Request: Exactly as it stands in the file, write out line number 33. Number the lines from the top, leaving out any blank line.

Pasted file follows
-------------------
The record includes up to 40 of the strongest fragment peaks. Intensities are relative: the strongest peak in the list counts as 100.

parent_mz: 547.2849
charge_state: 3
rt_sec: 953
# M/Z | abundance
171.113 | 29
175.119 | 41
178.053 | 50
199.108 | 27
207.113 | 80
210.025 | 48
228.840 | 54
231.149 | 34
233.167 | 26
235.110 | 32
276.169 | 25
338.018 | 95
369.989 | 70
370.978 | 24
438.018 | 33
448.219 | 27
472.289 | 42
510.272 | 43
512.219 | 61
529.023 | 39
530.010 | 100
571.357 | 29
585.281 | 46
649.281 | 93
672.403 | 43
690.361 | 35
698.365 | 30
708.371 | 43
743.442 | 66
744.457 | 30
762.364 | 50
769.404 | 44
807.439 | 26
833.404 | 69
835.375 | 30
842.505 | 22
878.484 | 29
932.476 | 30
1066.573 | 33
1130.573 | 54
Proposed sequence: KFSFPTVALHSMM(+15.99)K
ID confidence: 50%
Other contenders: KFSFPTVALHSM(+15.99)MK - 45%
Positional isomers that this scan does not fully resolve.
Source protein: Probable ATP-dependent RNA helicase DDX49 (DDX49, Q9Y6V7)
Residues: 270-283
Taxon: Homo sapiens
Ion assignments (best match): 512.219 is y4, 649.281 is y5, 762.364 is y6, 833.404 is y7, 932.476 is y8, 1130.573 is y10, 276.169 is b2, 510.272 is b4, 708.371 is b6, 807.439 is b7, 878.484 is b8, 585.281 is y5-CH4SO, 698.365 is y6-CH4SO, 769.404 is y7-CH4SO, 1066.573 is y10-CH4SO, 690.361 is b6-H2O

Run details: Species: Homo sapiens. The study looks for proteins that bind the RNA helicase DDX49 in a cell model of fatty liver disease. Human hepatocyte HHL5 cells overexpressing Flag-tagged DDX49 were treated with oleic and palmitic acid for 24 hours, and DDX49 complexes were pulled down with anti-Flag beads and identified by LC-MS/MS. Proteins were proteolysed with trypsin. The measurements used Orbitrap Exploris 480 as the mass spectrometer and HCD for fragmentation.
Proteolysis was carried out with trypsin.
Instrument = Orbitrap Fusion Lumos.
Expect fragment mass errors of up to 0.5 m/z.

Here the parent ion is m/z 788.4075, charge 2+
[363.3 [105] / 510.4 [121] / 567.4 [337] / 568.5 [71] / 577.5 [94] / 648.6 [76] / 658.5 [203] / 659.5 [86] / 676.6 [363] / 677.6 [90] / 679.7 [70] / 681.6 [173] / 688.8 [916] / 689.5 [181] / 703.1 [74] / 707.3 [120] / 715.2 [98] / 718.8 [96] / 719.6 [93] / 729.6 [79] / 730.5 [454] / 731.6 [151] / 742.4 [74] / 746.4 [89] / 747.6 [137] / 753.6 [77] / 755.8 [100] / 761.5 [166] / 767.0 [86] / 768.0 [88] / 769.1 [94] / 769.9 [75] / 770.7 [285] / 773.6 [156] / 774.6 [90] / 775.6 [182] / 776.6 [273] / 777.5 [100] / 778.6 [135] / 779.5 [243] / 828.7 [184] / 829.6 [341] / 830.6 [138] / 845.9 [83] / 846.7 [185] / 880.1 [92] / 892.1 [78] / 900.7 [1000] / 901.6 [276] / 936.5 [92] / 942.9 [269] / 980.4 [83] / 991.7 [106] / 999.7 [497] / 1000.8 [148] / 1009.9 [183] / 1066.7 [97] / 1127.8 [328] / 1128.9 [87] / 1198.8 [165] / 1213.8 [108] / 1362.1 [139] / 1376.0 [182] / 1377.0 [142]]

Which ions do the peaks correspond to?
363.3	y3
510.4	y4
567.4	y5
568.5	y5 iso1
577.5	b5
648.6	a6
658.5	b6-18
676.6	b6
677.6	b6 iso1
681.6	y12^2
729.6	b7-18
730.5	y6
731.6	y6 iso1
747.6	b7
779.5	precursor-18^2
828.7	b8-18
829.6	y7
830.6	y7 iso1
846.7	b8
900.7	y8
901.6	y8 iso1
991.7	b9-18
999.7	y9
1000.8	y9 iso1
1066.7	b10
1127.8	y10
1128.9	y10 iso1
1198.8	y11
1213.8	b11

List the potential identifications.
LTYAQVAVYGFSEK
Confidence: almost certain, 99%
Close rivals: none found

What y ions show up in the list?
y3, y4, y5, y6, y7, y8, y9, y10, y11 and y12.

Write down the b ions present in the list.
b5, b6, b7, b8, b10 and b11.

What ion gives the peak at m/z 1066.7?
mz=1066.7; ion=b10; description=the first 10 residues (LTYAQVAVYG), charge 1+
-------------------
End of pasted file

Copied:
708.371 | 43